Explaining Expert Search and Team Formation Systems with ExES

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    Expert search and team formation systems operate on collaboration networks with nodes representing individuals, labeled with their skills, and edges denoting collaboration relationships. Given a query corresponding to a set of desired skills, these systems identify experts or teams that best match the query. However, state-of-the-art solutions to this problem lack transparency and interpretability. To address this issue, we propose ExES, an interactive tool designed to explain black-box expert search systems. Our system leverages saliency and counterfactual methods from the field of explainable artificial intelligence (XAI). ExES enables users to understand why individuals were or were not included in the query results and what individuals could do, in terms of perturbing skills or connections, to be included or excluded in the results. Based on several experiments using real-world datasets, we verify the quality and efficiency of our explanation generation methods. We demonstrate that ExES takes a significant step toward interactivity by achieving an average latency reduction of 50% in comparison to an exhaustive approach while maintaining over 82% precision in producing saliency explanations and over 70% precision in identifying optimal counterfactual explanations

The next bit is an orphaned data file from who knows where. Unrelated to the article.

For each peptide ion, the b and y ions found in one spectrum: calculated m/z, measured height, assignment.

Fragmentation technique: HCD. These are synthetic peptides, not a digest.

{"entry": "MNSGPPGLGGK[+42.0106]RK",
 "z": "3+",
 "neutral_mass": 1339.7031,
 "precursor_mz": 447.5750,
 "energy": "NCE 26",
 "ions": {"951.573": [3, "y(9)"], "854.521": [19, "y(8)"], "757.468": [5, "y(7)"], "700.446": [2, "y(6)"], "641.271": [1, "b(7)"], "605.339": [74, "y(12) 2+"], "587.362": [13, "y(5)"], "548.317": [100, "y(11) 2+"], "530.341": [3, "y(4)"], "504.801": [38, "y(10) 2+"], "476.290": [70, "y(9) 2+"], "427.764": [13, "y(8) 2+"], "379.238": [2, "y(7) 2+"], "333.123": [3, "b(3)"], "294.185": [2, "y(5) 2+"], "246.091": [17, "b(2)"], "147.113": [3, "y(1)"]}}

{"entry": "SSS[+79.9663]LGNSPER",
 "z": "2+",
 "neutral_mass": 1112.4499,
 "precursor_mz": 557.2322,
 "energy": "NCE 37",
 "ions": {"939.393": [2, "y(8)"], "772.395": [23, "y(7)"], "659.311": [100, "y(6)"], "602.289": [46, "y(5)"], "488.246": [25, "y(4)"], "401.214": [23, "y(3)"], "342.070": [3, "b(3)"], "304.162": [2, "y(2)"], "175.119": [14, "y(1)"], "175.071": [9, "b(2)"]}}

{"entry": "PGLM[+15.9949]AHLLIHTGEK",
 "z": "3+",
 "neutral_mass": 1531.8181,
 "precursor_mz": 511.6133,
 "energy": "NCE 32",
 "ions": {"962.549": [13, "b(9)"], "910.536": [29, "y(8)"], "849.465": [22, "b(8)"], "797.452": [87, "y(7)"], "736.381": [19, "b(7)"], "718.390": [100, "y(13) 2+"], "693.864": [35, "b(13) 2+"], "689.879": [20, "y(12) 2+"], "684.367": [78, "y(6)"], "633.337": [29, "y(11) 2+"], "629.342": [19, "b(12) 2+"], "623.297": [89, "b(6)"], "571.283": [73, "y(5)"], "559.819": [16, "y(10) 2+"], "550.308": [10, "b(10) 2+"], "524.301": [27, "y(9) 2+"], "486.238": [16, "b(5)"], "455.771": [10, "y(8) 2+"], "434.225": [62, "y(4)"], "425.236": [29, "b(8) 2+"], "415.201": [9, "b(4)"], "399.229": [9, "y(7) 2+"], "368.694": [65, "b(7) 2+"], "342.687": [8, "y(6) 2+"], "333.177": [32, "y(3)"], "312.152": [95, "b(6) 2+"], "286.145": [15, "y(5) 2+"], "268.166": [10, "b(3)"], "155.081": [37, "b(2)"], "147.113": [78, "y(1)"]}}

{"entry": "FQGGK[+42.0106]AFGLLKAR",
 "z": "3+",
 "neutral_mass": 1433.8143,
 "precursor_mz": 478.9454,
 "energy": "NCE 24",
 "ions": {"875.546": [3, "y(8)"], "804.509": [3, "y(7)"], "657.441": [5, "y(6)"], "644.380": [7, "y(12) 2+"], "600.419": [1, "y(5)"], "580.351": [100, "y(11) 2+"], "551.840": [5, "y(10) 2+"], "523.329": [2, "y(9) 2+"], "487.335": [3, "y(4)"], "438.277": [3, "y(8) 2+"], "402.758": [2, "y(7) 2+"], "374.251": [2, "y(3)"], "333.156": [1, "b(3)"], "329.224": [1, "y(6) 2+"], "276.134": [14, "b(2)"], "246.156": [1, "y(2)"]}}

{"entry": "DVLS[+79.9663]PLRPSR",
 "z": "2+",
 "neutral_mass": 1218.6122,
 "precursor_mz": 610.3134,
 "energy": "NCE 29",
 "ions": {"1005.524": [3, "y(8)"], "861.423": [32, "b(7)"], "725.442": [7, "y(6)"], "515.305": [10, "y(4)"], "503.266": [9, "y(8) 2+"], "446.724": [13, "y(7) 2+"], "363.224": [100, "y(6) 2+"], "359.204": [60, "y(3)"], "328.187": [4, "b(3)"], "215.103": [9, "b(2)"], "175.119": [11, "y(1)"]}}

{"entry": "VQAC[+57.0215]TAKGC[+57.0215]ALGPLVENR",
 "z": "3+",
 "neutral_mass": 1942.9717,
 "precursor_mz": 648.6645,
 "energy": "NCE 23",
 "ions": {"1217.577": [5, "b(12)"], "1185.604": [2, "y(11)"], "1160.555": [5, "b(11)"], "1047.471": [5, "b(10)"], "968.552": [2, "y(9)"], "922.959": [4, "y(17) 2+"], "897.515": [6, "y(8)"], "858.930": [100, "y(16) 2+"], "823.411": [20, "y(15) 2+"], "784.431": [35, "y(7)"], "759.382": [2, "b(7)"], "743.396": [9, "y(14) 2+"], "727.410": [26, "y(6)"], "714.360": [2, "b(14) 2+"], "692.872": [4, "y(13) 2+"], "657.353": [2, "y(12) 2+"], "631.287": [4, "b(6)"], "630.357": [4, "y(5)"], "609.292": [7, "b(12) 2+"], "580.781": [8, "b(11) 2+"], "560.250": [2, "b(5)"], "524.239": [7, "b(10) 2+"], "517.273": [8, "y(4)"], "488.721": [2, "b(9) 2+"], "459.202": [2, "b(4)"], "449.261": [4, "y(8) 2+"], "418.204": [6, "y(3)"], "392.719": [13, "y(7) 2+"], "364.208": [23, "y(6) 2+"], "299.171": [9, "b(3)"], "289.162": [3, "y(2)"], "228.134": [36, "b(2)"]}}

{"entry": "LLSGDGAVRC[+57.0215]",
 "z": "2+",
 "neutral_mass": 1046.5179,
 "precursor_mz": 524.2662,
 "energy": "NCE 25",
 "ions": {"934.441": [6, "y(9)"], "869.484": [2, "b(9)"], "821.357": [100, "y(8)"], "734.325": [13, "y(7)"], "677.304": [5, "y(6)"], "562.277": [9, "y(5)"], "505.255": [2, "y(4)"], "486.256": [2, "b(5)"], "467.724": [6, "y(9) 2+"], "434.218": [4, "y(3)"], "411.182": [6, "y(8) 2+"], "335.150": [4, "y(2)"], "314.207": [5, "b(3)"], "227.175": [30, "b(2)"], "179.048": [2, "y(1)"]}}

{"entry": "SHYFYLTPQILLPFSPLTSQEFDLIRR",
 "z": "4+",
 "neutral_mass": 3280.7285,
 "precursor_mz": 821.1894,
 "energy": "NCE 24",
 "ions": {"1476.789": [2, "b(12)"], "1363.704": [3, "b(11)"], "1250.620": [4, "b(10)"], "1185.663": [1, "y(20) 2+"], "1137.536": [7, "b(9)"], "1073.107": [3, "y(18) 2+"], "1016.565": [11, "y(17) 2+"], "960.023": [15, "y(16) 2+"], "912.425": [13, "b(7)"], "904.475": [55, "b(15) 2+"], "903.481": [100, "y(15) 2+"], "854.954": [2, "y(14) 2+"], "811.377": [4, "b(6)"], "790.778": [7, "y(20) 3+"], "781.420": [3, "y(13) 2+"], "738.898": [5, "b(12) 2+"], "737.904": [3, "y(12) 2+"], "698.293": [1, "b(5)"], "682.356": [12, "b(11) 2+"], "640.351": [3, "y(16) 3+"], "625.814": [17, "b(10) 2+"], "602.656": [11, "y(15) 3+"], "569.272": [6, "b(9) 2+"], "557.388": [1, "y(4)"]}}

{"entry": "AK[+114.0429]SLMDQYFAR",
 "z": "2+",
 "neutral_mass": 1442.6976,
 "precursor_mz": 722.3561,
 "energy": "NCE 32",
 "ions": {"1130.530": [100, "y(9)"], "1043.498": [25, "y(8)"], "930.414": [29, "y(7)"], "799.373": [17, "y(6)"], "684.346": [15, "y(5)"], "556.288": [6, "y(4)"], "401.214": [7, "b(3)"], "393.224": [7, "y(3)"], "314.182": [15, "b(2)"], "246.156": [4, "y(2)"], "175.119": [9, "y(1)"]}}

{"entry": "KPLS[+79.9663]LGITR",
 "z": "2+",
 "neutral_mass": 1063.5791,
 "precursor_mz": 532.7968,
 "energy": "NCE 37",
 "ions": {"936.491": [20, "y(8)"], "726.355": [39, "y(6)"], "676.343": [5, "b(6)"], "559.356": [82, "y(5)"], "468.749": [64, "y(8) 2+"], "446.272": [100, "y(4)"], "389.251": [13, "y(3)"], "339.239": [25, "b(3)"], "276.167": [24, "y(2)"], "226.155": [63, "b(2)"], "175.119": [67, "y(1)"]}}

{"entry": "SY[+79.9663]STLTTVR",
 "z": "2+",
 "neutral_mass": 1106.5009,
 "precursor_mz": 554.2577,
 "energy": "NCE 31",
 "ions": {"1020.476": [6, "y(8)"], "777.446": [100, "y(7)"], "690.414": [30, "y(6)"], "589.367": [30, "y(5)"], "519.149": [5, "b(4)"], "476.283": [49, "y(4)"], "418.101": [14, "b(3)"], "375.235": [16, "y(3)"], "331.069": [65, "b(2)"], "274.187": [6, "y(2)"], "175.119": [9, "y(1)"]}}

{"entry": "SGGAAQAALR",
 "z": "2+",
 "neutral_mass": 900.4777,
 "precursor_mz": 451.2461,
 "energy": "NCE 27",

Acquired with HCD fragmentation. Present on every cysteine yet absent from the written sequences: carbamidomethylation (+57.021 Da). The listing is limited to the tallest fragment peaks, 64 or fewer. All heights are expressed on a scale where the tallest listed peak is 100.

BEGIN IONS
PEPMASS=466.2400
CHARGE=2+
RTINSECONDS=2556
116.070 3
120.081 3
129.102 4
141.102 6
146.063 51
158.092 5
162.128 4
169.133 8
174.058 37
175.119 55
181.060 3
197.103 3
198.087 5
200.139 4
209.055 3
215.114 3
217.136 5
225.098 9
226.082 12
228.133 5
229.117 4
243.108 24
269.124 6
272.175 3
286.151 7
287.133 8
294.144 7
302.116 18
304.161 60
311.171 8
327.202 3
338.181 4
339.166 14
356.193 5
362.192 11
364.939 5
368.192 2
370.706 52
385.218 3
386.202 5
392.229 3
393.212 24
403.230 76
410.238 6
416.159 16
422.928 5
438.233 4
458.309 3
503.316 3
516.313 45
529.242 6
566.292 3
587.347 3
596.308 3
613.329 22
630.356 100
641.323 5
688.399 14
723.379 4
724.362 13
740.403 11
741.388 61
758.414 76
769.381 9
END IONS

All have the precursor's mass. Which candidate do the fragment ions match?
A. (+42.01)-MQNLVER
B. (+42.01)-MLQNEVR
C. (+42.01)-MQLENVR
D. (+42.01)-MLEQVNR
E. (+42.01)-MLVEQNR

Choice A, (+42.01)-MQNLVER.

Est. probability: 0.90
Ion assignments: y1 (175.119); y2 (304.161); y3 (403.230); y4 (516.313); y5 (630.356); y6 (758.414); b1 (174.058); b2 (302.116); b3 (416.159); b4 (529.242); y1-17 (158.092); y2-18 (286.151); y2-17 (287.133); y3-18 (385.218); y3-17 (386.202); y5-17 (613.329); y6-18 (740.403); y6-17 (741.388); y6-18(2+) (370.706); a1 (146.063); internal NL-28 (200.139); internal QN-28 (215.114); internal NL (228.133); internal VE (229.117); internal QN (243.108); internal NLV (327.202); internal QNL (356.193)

Evolution of the Laurentide Ice Sheet in north-central Ontario from subglacial sediments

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    Till stratigraphic analysis of 10 sediment bluffs near Ogoki Post in the Hudson and James Bay Lowlands